WICHITA, Kan. (KSNW) – The extradition of the suspect arrested for making a hoax phone call that resulted in a fatal police shooting could take up to 90 days according to the Sedgwick County District Attorney’s office.
On Saturday, police confirmed the arrest of 25-year-old Tyler Barriss.
The Los Angeles County District Attorney’s Office said Barriss is scheduled to appear in court in Los Angeles today for an extradition hearing.
Police on Friday blamed a “prankster” who called 911 with a fake story about a shooting and kidnapping at the victim’s address at 1033 West McCormick. A SWAT team responded, and 28-year-old Andrew Finch was shot and killed.
Tuesday, investigators presented the Sedgwick County District Attorney’s office with evidence collected. Prosecutors will determine charges.
Under Kansas law, Barriss will be notified of potential charges during his first appearance in court.
Then he can either waive or fight extradition from California to Kansas.
If Barriss does fight it, the DA’s Office says the process could take up to 90 days.
Barriss was convicted in 2016 on two counts of making a false bomb report to a TV station in California.
Below is a statement from District Attorney Marc Bennett involving the case of Tyler Barriss:
In the case regarding the officer-involved shooting that occurred last Thursday, December 28, 2017 at 1033 West McCormick in Wichita, the state of Kansas has notified authorities in California of our intent to pursue the extradition of Mr. Tyler Barriss. Authorities with District Court in Los Angeles will attend to the extradition process. This process can take up to 90 days.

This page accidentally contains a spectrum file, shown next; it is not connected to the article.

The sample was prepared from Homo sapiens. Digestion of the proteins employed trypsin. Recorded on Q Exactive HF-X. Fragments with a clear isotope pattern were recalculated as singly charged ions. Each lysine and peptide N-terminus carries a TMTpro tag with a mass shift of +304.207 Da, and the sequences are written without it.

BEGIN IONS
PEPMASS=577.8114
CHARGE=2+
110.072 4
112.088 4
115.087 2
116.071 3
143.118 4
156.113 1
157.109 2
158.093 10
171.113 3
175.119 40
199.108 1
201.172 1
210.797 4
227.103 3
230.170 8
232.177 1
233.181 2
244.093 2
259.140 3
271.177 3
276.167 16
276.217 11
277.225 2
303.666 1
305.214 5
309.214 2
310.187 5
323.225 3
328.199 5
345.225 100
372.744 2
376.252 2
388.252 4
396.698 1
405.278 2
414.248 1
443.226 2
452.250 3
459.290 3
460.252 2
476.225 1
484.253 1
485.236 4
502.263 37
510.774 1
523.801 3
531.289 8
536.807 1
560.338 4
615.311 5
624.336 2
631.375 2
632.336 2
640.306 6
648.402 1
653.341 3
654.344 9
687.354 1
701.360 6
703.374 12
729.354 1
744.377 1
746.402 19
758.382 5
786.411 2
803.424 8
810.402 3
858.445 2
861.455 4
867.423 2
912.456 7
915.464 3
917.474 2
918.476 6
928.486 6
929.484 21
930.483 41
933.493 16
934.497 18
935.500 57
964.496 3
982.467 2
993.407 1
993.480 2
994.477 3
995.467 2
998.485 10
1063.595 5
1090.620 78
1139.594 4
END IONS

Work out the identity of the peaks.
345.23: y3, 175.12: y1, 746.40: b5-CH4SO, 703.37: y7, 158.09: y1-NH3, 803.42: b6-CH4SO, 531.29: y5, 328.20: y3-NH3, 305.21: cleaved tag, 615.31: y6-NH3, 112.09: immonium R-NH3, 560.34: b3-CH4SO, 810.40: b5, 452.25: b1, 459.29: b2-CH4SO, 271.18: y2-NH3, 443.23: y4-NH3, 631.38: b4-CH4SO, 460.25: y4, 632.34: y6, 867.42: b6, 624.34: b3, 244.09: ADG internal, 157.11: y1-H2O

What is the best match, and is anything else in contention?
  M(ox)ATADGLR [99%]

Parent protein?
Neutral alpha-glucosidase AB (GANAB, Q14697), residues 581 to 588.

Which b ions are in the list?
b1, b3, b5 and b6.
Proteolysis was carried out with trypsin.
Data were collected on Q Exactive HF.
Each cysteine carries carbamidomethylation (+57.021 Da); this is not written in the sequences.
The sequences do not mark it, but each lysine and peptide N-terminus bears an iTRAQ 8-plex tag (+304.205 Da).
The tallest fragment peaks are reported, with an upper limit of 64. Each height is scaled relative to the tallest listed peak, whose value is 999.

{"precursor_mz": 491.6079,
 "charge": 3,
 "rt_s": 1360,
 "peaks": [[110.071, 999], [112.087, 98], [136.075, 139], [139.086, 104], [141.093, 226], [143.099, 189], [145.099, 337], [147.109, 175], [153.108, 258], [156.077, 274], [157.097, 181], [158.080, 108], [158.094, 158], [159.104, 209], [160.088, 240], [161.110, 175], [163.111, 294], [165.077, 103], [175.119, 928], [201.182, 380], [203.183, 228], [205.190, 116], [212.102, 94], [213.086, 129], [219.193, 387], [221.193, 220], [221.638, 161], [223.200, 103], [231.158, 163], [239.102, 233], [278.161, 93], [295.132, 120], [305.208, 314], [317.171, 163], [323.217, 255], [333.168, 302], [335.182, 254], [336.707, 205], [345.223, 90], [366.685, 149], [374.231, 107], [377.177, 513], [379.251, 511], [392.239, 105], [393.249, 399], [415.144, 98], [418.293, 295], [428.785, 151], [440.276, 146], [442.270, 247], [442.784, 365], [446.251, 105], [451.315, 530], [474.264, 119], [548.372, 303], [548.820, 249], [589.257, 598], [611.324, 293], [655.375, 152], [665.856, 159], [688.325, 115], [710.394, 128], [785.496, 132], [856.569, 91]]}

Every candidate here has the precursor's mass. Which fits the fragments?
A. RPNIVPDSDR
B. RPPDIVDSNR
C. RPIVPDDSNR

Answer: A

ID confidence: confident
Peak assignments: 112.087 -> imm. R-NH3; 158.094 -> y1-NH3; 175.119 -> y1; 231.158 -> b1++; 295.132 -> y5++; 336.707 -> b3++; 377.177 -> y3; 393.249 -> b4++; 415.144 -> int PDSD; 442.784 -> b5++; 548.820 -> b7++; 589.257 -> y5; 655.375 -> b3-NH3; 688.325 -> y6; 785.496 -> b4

This afternoon, investigators will present the Office of the District Attorney the evidence collected in this case to date. A determination of additional charges will be made by prosecutors with this office after a review of the information gathered.
Under Kansas law, any defendant charged with a crime is provided notice of the specific charge(s) at a first appearance held before a Judge of the District Court. Until that time, the nature of any charge is not public.
Finally, the availability of a charging affidavit is tied to the first appearance under Kansas law. Meaning, when charges are filed, the affidavit upon which the charges are based is not available until the first appearance is held. After the first appearance, if the affidavit is requested, the court will follow the procedure outlined at Kansas Statutes Annotated (K.S.A.) 22-2302(c).”